Sec. Movement Disorders
Paroxysmal Genetic Movement Disorders and Epilepsy
- 1Department of Neurology, Boston Children's Hospital and Harvard Medical School, Boston, MA, United States
- 2Department of Neurology, Universidade Estadual de Campinas (UNICAMP), São Paulo, Brazil
- 3Department of Medicine, Universidade 9 de Julho, São Paulo, Brazil
- 4Division of Pediatric Neurology and Developmental Medicine, Duke University Medical Center, Durham, NC, United States
- 5Education Unit, University College London Institute of Neurology, University College London, London, United Kingdom
Paroxysmal movement disorders include paroxysmal kinesigenic dyskinesia, paroxysmal non-kinesigenic dyskinesia, paroxysmal exercise-induced dyskinesia, and episodic ataxias. In recent years, there has been renewed interest and recognition of these disorders and their intersection with epilepsy, at the molecular and pathophysiological levels. In this review, we discuss how these distinct phenotypes were constructed from a historical perspective and discuss how they are currently coalescing into established genetic etiologies with extensive pleiotropy, emphasizing clinical phenotyping important for diagnosis and for interpreting results from genetic testing. We discuss insights on the pathophysiology of select disorders and describe shared mechanisms that overlap treatment principles in some of these disorders. In the near future, it is likely that a growing number of genes will be described associating movement disorders and epilepsy, in parallel with improved understanding of disease mechanisms leading to more effective treatments.
The concept of neurological diseases with episodic manifestations is not foreign to clinical practice. Neurologists frequently encounter patients with “attacks” with minimal or no abnormalities on the examination in-between spells. Initially, neurological nosology relied on patient history or witnessed account from bystanders. This led to using descriptive but non-specific terms to classify disease, such as “faints,” “apoplexy,” or “convulsions.” Over time, improved understanding of the underlying physiological abnormality (or at least refinement of semiology) led to more precise nomenclature. For example, migrainous auras are characterized by transient neurologic deficits associated with cortical spreading depression while epilepsy is caused by synchronous abnormal firing of a group of cortical neurons. Altered perfusion with transient lack of oxygen supply to any central nervous system structure characterizes a transient ischemic attack. Notwithstanding nebulous pathophysiology, transient motoric phenomena attributed to abnormal basal ganglia and/or cerebellar activity are therefore labeled paroxysmal movement disorders (encompassing paroxysmal dyskinesia and episodic ataxia).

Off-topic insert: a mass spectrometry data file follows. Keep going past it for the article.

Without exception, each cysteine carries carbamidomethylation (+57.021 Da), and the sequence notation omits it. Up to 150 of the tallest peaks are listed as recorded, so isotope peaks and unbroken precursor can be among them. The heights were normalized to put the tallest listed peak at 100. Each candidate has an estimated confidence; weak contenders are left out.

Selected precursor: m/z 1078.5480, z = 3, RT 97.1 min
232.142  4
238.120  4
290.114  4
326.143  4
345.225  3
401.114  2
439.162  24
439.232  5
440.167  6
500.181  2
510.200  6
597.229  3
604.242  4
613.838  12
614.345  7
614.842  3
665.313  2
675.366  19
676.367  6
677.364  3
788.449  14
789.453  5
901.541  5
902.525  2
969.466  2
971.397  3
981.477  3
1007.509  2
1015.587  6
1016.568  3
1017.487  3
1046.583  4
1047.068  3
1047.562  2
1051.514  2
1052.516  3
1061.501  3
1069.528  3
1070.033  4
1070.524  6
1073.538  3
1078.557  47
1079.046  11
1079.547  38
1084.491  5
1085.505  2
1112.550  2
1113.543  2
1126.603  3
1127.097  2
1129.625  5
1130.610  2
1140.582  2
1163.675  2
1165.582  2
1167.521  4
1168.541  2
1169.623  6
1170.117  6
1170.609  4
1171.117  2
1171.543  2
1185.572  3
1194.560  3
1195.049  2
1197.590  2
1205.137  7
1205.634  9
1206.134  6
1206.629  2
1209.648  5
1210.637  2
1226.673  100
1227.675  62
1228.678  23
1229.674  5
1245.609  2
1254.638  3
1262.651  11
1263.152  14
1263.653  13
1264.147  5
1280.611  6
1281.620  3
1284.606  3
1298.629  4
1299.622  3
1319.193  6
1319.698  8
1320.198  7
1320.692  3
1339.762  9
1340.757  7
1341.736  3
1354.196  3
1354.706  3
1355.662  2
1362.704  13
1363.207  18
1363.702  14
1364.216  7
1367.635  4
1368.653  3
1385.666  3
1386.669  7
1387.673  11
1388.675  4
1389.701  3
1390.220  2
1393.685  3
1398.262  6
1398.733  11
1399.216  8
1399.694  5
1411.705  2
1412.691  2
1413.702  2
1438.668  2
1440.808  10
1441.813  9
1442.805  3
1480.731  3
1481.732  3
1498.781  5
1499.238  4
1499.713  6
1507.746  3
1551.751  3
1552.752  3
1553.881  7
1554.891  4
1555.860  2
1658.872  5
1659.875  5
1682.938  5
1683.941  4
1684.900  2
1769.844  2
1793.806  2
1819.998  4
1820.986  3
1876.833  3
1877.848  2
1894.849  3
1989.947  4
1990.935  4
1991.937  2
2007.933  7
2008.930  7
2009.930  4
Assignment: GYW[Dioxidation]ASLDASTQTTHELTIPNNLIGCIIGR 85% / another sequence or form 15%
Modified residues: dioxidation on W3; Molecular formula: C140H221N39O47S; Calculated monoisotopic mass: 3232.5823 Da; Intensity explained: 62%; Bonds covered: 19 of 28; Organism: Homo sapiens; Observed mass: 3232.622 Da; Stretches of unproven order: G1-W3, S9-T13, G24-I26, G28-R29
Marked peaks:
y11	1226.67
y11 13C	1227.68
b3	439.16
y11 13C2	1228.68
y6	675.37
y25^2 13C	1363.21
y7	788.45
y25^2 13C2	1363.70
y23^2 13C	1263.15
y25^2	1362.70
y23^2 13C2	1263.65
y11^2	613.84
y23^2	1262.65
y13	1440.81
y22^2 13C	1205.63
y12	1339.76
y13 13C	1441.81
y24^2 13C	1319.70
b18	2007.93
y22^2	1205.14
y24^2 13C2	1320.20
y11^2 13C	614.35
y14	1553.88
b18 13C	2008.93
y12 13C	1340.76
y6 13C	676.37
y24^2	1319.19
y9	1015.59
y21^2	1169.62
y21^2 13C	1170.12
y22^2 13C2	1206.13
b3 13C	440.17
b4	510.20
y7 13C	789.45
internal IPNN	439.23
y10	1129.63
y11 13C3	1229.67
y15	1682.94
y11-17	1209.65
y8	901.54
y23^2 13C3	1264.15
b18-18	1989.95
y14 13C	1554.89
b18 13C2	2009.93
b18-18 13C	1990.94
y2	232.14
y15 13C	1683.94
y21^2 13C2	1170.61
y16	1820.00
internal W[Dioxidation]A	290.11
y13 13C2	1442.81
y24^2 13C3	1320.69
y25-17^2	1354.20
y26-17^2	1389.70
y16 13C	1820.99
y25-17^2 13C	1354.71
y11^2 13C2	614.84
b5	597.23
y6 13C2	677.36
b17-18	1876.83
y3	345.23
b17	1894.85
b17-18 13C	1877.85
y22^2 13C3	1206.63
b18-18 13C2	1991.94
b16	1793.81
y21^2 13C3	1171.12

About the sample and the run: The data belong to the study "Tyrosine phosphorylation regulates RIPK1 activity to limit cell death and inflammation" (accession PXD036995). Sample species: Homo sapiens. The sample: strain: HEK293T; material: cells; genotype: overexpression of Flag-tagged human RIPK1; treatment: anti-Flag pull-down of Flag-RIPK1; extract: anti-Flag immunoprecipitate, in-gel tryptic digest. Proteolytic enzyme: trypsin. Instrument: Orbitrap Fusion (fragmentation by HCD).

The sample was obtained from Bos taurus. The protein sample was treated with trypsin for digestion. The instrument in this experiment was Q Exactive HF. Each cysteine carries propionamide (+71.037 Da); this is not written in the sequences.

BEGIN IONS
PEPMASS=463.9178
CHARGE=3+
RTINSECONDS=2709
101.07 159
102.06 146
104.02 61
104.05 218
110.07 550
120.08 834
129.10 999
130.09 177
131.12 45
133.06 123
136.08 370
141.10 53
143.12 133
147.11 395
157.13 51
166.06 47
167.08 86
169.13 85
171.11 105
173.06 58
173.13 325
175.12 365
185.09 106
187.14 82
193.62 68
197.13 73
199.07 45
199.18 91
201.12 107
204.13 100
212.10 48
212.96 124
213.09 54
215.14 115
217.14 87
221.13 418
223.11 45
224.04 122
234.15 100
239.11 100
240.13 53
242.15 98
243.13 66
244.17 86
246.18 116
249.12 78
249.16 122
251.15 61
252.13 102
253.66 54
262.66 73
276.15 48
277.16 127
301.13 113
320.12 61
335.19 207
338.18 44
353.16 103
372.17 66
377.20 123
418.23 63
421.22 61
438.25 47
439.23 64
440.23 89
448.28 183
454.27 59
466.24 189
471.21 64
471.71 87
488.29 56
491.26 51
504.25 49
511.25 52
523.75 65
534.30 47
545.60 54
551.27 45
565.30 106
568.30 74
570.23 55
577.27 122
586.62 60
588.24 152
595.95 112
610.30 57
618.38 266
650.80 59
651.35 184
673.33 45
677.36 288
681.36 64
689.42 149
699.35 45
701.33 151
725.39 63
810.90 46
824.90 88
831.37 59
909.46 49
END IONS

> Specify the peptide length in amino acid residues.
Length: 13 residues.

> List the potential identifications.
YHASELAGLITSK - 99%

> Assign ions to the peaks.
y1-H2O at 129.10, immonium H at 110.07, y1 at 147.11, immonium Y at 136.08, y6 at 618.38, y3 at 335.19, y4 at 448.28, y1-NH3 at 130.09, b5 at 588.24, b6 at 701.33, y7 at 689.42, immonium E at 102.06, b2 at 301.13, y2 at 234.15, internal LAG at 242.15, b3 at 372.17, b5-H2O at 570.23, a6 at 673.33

Although large efforts have been made to discriminate paroxysmal movement disorders from epileptic seizures, recent progress in neurogenetics has pointed to growing intersections between genotypes, phenotypes, and treatment in several conditions with paroxysmal neurological symptoms. In this review, we aim to revisit this relationship showing how certain gene mutations can manifest with paroxysmal dyskinesia, episodic ataxia and/or epilepsy (Table 1). Furthermore, we consider how treatment for these conditions overlaps considerably.
Table 1. Phenotypic clues in select neurogenetic syndromes associated with paroxysmal neurological symptoms [modified from Silveira-Moriyama et al. (1)].
Historical Overview and Underlying Genetic Conditions
The first description of paroxysmal dyskinesia is attributed to Kure, who made use of photography in the nineteenth century to document what was likely paroxysmal kinesigenic dyskinesia (PKD) (2, 3). Similar cases were described by Gowers in his seminal book on Epilepsy (4). For a period of time such spells were believed to be seizures, illustrating the reasoning why antiepileptic drugs were used for treatment of such spells (5, 6). To this day, some authors paraphrase Gowers by including these disorders on the borderland of epilepsy (7). The initial clinical classifications for paroxysmal dyskinesia attempted to classify the phenotype by motor phenomenology, using terms like “paroxysmal dystonic choreoathetosis” or “paroxysmal kinesigenic choreoathetosis” (6, 8). Subsequently, Demirkiran and Jankovic proposed a classification scheme that divided the paroxysmal dyskinesias highlighting the type of trigger as the main phenotypic characteristic, creating the kinesigenic (PKD), non-kinesigenic (PNKD), exertional (PED), and hypnogenic (PHD) subtypes (9). This classification proved useful and gained widespread acceptance; it has been the framework toward which phenotypes have been organized, leading to the unraveling of their genetic underpinnings (10). In 2004 mutations in the PNKD gene (previously called MR-1) were associated with PNKD (11). In 2008, mutations in the facilitated glucose transporter 1 (previously called GLUT1, now named SLC2A1 gene) were found in patients with PED and in 2011, mutations in PRRT2 were associated with PKD (12–14). Since its description, most cases of PHD were found to be largely attributed to nocturnal frontal lobe seizures, with rare isolated cases reported in association with PRRT2 (15–17).